8 June 2017

You haven’t been told the full story on police numbers


It’s election day so, if you haven’t already, go and vote. Yes, you, exercise your democratic rights because your forebears spent rather a lot of effort in ensuring that you have them.

Polling day is a good time to reflect on what the politicians have been saying to us during the course of the campaign. My particular favourites have been the various rows about police numbers. No, not just the (now ill) Dianne Abbott thinking that a policeman cost 50 pence a year to feed and that. But the general screaming match that has been going on.

A vile murderer blows up teenage girls and we’re told that the Tories have cut police numbers. Bearded nutters stab pub goers and we’re assailed again with speeches about cuts to our safety being driven by austerity. And yet it’s not, in fact, obvious that there have been any cuts to police numbers. There are ways that you can present it in which there have been, that’s entirely true, but presentation is what makes politics, not facts.

One example comes from a former rep for the Police Foundation. Some 20,000 staff have been lost in the past 7 years we’re told. We must have more neighbourhood policing and that just requires more warm bodies out there. All of which is a bit of a surprise to those of us who have been arguing for more street policing only to be told that is all old hat now. Far more efficient to have them leaping in and out of cars as than having them pottering along the pavement.

But then the rep for the Police Federation which, for those who don’t know, is the union policemen aren’t allowed to have. The job of a rep for which is to say that there should be many more Police Federation members being paid ever-escalating amounts of money. This isn’t something to complain about. That would be like whining that the pitbull won’t let go of your ankle; this is what they are for.

But it is worth examining whether these claims of ever fewer police are in fact true. The answer being up to a point Lord Copper. There have indeed been fewer warranted police over the past decade or so. That can be seen here, from 138,000 or so in 2004 to 124,000 odd in 2016, the peak being 144,000 (all rounded numbers) in 2009/10. A fall of 20,000 is thus accurate as long as you don’t want to tell the whole story.

To be informative you might want to mention the effects of the Brown Terror and his determined expansion of the number of people who receive state pay. Again, as with the pitbull, there’s no point in whining about a Chancellor creating a voting clientele, that’s what they’re for.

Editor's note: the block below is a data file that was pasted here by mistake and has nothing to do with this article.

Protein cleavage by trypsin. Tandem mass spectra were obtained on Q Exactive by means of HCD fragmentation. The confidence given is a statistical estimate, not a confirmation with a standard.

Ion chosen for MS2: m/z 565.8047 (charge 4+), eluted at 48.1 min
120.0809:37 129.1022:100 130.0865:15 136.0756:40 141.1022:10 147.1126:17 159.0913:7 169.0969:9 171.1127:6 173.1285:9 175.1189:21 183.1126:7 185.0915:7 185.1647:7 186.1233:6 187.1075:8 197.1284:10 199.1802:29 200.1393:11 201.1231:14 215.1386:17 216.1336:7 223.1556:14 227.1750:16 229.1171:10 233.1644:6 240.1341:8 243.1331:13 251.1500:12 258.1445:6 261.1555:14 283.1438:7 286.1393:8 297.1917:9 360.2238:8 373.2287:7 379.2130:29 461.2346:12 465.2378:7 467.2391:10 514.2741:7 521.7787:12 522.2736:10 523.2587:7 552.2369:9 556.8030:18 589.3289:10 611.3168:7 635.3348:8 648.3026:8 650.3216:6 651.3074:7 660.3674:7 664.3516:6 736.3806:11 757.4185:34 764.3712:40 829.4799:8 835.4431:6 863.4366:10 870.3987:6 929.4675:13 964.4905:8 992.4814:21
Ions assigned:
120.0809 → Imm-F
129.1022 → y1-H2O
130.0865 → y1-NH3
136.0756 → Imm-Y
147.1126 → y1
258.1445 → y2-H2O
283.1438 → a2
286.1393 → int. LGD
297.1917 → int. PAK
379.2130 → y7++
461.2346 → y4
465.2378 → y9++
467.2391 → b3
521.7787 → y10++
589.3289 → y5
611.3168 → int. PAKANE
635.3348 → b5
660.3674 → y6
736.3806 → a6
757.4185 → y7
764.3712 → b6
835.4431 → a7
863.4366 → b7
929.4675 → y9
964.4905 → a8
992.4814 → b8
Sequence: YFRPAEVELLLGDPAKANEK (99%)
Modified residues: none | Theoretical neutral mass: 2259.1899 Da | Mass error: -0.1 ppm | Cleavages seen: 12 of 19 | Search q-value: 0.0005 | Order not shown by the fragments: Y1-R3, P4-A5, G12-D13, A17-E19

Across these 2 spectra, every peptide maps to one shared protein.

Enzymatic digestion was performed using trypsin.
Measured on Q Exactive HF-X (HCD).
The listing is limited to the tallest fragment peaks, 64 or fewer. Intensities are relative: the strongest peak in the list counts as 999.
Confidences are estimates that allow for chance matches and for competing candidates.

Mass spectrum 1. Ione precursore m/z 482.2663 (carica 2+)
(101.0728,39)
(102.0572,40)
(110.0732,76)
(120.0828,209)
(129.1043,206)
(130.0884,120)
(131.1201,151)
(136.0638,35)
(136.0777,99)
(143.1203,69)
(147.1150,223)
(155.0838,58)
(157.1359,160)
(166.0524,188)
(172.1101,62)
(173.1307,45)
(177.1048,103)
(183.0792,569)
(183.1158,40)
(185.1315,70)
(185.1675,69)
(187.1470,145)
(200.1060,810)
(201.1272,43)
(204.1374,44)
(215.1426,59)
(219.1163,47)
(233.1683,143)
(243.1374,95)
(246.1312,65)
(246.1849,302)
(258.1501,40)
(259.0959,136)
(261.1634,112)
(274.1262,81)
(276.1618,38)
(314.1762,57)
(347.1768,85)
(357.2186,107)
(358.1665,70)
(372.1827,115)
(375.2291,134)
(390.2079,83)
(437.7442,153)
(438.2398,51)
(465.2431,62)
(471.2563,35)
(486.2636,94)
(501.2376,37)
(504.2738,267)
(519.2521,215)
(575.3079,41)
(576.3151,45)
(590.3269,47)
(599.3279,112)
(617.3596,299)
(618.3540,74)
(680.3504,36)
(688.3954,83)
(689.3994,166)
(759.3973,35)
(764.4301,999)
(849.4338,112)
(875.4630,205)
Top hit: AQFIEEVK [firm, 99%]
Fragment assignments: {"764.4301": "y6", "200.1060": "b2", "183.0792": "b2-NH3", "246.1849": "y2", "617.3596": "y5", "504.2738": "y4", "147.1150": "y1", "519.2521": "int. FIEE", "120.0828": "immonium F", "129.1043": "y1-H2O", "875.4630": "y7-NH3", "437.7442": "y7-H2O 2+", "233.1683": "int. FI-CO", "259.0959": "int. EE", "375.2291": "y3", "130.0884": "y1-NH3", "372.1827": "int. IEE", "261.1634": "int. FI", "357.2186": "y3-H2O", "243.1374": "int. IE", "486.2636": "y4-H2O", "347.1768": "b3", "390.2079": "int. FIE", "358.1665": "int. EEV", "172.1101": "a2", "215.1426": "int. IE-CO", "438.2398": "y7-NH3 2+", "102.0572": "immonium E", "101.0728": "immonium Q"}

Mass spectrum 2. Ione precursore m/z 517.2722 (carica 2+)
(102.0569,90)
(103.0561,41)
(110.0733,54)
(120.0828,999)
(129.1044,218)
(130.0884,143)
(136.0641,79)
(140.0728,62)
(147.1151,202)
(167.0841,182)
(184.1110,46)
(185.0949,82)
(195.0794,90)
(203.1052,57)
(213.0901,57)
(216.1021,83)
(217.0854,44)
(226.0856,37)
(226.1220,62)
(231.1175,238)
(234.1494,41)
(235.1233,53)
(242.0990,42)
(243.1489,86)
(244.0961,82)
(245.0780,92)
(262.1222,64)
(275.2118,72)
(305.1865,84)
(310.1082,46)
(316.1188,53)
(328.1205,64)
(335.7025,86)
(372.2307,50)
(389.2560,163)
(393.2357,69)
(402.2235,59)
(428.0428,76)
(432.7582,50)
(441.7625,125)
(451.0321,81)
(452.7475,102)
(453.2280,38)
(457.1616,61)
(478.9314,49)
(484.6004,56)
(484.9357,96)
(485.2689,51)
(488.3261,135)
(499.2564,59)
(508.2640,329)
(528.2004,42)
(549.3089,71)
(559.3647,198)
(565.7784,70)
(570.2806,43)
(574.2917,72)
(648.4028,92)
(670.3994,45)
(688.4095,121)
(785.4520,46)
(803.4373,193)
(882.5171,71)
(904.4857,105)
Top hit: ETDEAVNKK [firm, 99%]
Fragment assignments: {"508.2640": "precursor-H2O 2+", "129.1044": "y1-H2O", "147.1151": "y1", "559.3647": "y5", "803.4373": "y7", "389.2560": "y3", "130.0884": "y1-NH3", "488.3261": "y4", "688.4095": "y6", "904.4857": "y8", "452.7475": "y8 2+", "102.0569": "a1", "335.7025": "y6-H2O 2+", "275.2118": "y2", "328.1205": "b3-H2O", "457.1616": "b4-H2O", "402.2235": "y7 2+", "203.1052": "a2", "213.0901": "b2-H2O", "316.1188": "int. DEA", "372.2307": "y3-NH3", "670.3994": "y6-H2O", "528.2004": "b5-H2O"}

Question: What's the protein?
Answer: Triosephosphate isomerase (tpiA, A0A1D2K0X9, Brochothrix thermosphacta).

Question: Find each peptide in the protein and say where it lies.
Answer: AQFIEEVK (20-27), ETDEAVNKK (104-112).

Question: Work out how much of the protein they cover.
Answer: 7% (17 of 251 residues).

But if we look at the longer time series we see that 124,000-odd is about the level of police in 2000/01, before those spending taps were turned on. And my how we trembled in fear of being murdered in our beds in the 70s and 80s when numbers were substantially below that.

So another telling of the story is that we’ve simply been trimming back that Brown overspend. That would be equally partial of course, but perhaps more informative.

But perhaps we’d like to be really informative? At which point we should probably try mention Plastic Plod, the PCSO, something invented and brought into being in 2002. PCSOs, being non-warranted, are not included in any of the above numbers of police. Yet we’ve had, variably, 14,000-16,000 of them over this same time period. In 202, the number was 14,500, for example. Note again we had none of these pre-2002, also that they are not counted in the numbers for police officers.

Now we can tell a fuller story. We do have fewer police officers than we had very recently, but we’ve more policing than we had when the IRA were still running riot. The two real changes are a reversal of Brown’s state employee expansion and the introduction of the PCSO. And we really must include plastic in our count of coppers mustn’t we? For if they’re not doing at least a modicum of the work of a police officer then why the heck have we got them?

And those democratic rights you’re to go out an exercise? Yes, do so, but wouldn’t it be just wonderful if all those elected use numbers to tell a more accurate story?

Tim Worstall is senior fellow at the Adam Smith Institute